The emotional impact of research: A reflexive account of a counsellor-turned-PhD researcher’s experience of vicarious trauma

Authors

  • Ruth Smith University of Wales, Trinity Saint David

Keywords:

qualitative research, emotionality, vicarious trauma, counselling, psychotherapy, self-care, postcritical ethnography

Abstract

This article presents a personal and reflexive account of my experience as a counsellor-turned-researcher who experienced vicarious trauma as a counsellor and the impact this had while conducting counselling-related PhD research. I explore what is meant by “vicarious trauma” and the “emotional impact of research”, as well as presenting my own account to illustrate the impact of vicarious trauma on the qualitative research process. It is hoped that by sharing this account, other researchers, who may be negatively impacted by their research, will feel less isolated. Further, the use of post-critical ethnography as my PhD research methodology demands researcher reflexivity and critique of their positionality. This article is a way of achieving this. The article also contributes to the call for researcher self-care to be an institutionally recognised requirement of research approval as researcher wellbeing is often not prioritised in the way it is for research participants.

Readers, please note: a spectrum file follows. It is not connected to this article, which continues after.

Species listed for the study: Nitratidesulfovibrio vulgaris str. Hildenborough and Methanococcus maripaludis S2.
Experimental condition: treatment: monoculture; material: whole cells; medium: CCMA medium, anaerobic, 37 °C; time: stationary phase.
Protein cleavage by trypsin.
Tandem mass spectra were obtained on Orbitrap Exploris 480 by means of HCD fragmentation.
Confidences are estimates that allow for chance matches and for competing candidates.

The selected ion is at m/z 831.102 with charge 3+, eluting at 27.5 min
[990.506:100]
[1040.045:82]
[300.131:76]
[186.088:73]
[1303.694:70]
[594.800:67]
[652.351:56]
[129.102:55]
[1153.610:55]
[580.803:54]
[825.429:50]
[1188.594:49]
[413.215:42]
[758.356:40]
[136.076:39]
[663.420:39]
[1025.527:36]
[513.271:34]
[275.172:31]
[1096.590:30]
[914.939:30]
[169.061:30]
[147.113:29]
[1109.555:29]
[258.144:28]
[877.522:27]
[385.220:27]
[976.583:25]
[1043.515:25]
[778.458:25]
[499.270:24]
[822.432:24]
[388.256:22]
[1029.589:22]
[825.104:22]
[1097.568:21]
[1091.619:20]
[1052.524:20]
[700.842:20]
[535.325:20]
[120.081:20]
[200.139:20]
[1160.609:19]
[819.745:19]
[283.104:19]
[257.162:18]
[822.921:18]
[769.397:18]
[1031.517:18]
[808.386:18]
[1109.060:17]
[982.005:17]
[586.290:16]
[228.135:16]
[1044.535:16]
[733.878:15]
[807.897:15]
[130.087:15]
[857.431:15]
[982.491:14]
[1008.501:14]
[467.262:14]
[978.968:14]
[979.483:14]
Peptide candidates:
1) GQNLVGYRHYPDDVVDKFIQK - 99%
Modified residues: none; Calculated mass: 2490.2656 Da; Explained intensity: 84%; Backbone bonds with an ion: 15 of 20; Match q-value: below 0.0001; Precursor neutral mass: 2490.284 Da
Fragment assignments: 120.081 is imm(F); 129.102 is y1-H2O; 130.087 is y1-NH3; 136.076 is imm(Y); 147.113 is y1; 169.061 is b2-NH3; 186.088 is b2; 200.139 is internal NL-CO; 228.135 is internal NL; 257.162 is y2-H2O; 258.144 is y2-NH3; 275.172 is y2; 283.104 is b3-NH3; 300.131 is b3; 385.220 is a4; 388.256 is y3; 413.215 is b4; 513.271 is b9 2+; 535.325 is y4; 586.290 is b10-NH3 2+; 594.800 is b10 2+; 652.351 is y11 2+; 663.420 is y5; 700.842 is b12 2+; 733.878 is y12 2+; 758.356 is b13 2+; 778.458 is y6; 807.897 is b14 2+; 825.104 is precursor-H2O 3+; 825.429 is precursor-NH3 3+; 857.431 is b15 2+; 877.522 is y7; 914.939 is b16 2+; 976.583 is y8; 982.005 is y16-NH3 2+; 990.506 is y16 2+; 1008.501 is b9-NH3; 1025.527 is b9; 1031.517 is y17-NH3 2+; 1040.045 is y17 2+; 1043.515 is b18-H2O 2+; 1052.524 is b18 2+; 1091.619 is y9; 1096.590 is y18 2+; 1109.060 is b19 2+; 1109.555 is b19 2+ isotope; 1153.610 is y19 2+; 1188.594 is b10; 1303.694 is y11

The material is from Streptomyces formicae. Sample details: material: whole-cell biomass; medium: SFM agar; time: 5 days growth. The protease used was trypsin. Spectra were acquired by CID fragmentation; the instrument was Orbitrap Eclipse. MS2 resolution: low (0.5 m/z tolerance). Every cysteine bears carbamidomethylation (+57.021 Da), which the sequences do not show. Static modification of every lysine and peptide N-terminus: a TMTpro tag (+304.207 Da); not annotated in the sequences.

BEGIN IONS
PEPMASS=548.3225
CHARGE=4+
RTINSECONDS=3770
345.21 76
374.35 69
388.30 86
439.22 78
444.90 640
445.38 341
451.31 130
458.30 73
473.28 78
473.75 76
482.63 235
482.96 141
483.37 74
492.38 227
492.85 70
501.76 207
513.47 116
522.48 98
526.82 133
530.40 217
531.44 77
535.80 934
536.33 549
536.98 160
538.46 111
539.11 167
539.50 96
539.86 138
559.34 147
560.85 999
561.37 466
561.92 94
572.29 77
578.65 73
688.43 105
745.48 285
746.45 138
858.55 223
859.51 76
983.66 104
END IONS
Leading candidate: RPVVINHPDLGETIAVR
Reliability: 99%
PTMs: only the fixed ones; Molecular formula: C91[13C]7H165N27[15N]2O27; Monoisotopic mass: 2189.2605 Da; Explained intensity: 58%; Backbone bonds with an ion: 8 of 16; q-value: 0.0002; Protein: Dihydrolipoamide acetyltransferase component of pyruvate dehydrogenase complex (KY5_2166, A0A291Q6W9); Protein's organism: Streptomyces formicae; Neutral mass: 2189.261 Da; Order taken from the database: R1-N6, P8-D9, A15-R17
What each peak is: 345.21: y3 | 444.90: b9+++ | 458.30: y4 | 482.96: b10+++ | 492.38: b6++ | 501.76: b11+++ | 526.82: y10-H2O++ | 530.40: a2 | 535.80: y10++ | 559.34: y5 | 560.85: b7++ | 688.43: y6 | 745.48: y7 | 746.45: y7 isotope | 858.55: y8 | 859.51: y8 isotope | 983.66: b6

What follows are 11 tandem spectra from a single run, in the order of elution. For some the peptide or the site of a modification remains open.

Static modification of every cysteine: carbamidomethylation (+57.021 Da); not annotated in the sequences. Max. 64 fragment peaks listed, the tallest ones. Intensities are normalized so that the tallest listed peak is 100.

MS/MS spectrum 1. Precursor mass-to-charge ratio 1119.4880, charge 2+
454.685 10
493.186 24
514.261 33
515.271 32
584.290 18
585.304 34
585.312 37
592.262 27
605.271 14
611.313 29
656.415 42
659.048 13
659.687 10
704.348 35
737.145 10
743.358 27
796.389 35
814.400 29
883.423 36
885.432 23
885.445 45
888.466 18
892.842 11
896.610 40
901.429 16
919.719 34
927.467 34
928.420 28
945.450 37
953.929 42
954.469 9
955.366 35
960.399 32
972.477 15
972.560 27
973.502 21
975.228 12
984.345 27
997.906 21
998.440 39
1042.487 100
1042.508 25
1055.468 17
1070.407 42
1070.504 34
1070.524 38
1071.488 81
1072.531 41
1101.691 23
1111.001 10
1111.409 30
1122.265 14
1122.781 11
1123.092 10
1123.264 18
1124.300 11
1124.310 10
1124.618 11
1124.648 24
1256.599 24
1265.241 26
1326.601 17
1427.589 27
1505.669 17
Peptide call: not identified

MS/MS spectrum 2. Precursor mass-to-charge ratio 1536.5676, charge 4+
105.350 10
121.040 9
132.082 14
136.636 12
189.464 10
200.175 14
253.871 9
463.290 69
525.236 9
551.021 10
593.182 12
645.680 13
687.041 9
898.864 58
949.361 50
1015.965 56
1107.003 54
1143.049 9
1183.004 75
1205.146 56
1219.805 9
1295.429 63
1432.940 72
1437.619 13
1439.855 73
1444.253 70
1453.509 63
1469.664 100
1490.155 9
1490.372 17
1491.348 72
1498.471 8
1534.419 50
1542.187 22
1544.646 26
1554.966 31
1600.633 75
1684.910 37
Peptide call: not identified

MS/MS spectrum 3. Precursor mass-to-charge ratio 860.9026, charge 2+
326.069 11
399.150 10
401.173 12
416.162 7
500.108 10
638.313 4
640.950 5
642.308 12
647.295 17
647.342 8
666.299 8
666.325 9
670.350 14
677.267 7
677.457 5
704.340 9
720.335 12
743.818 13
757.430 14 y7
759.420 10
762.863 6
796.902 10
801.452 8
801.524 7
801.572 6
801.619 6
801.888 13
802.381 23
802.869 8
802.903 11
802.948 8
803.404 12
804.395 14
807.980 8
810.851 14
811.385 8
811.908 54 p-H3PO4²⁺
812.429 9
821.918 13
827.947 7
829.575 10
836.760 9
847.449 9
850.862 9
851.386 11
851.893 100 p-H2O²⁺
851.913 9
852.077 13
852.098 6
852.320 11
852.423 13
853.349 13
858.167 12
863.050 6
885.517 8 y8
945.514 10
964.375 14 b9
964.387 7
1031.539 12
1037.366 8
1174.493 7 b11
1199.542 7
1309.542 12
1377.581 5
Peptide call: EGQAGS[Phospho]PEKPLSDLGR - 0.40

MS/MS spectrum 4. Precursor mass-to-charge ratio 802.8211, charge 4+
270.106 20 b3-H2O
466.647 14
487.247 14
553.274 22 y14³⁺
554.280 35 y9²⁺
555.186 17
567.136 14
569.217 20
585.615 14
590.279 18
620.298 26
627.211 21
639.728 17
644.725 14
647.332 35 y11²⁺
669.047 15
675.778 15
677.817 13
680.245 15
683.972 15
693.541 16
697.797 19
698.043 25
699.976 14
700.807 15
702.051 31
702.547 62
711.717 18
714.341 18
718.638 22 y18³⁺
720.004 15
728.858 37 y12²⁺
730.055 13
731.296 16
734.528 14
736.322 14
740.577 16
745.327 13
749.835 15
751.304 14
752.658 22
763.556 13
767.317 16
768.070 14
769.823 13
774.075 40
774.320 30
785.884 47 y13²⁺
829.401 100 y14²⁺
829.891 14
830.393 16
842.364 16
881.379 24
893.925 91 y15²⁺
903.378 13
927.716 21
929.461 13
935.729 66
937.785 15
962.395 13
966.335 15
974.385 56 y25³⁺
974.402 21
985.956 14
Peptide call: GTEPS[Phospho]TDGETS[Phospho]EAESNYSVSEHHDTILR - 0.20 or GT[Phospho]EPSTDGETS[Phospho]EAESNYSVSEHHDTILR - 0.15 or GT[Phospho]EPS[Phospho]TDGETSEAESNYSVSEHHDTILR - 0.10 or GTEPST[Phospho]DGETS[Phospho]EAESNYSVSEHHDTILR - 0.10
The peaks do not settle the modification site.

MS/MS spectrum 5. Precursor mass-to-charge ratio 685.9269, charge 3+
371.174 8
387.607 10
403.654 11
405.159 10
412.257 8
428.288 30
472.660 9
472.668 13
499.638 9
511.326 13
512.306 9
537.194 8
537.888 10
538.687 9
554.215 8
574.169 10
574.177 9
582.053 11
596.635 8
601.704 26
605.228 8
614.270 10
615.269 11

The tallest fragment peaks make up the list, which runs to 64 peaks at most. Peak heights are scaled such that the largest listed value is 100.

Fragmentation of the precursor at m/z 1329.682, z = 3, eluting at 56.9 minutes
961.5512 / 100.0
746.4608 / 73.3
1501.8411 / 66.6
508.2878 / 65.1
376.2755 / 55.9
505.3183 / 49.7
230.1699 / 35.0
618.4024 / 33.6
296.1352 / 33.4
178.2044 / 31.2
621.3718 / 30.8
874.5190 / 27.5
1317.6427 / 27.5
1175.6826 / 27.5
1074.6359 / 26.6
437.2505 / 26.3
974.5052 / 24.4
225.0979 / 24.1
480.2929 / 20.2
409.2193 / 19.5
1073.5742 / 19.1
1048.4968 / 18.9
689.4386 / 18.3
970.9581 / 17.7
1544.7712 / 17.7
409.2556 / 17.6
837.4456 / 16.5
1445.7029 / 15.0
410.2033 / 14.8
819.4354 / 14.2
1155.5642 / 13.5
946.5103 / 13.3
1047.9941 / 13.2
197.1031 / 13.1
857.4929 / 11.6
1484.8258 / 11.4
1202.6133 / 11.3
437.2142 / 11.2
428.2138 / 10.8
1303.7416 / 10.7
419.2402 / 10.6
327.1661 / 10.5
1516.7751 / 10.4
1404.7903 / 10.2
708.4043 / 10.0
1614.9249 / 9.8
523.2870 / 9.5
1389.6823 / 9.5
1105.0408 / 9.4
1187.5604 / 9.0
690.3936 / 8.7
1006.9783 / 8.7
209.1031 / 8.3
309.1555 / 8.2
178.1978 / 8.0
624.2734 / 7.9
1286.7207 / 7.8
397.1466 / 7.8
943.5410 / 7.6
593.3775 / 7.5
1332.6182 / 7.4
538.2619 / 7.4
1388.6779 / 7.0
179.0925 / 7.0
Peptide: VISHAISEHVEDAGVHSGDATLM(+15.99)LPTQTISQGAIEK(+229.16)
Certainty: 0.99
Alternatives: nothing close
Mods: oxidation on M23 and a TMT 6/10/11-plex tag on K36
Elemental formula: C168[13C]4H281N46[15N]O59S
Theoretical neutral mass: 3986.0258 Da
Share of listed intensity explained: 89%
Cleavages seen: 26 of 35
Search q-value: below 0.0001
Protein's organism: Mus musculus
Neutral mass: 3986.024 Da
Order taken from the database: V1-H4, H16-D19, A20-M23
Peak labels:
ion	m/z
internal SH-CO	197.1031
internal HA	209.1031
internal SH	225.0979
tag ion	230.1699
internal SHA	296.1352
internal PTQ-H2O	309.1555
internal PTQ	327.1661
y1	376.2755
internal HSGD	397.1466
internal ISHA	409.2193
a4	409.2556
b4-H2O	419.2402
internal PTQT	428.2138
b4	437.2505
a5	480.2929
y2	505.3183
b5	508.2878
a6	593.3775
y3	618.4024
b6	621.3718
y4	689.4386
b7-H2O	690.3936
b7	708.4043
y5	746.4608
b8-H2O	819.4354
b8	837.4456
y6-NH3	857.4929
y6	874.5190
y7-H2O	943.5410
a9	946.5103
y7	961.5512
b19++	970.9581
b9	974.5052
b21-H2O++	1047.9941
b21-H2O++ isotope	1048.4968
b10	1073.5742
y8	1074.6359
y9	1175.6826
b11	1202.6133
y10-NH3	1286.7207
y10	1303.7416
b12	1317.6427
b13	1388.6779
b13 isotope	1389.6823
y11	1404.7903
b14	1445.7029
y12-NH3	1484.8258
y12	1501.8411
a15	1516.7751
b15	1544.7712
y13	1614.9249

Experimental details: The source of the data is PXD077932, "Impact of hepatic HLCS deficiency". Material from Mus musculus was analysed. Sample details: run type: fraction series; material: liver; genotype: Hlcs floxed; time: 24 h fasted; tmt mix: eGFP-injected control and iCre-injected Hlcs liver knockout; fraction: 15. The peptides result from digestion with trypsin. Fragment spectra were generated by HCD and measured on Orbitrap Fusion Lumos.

Published

2021-03-07

How to Cite

Smith, R. (2021). The emotional impact of research: A reflexive account of a counsellor-turned-PhD researcher’s experience of vicarious trauma. European Journal for Qualitative Research in Psychotherapy, 11, 22-32. Retrieved from http://www.ejqrp.org/index.php/ejqrp/article/view/122

Issue

Section

Articles